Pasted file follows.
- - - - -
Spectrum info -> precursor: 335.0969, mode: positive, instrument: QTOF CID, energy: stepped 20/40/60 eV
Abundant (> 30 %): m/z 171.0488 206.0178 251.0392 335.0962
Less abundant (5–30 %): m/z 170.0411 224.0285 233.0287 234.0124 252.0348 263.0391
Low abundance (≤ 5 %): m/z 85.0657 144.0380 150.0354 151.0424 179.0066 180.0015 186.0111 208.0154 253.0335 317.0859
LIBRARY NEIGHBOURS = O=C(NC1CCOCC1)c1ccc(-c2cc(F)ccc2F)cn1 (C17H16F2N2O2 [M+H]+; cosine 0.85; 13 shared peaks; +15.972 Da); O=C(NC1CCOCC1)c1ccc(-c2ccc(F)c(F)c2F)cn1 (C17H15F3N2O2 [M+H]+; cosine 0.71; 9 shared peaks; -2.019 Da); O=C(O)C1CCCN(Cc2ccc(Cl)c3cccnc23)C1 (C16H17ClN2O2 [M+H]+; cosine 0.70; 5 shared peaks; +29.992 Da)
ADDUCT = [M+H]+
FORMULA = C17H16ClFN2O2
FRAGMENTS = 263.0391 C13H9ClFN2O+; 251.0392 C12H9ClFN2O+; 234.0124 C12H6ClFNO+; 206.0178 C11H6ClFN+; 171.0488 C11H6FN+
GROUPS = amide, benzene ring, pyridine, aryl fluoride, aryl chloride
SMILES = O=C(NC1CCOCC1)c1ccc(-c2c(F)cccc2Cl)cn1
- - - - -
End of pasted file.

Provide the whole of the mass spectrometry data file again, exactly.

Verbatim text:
Spectrum info -> precursor: 335.0969, mode: positive, instrument: QTOF CID, energy: stepped 20/40/60 eV
Abundant (> 30 %): m/z 171.0488 206.0178 251.0392 335.0962
Less abundant (5–30 %): m/z 170.0411 224.0285 233.0287 234.0124 252.0348 263.0391
Low abundance (≤ 5 %): m/z 85.0657 144.0380 150.0354 151.0424 179.0066 180.0015 186.0111 208.0154 253.0335 317.0859
LIBRARY NEIGHBOURS = O=C(NC1CCOCC1)c1ccc(-c2cc(F)ccc2F)cn1 (C17H16F2N2O2 [M+H]+; cosine 0.85; 13 shared peaks; +15.972 Da); O=C(NC1CCOCC1)c1ccc(-c2ccc(F)c(F)c2F)cn1 (C17H15F3N2O2 [M+H]+; cosine 0.71; 9 shared peaks; -2.019 Da); O=C(O)C1CCCN(Cc2ccc(Cl)c3cccnc23)C1 (C16H17ClN2O2 [M+H]+; cosine 0.70; 5 shared peaks; +29.992 Da)
ADDUCT = [M+H]+
FORMULA = C17H16ClFN2O2
FRAGMENTS = 263.0391 C13H9ClFN2O+; 251.0392 C12H9ClFN2O+; 234.0124 C12H6ClFNO+; 206.0178 C11H6ClFN+; 171.0488 C11H6FN+
GROUPS = amide, benzene ring, pyridine, aryl fluoride, aryl chloride
SMILES = O=C(NC1CCOCC1)c1ccc(-c2c(F)cccc2Cl)cn1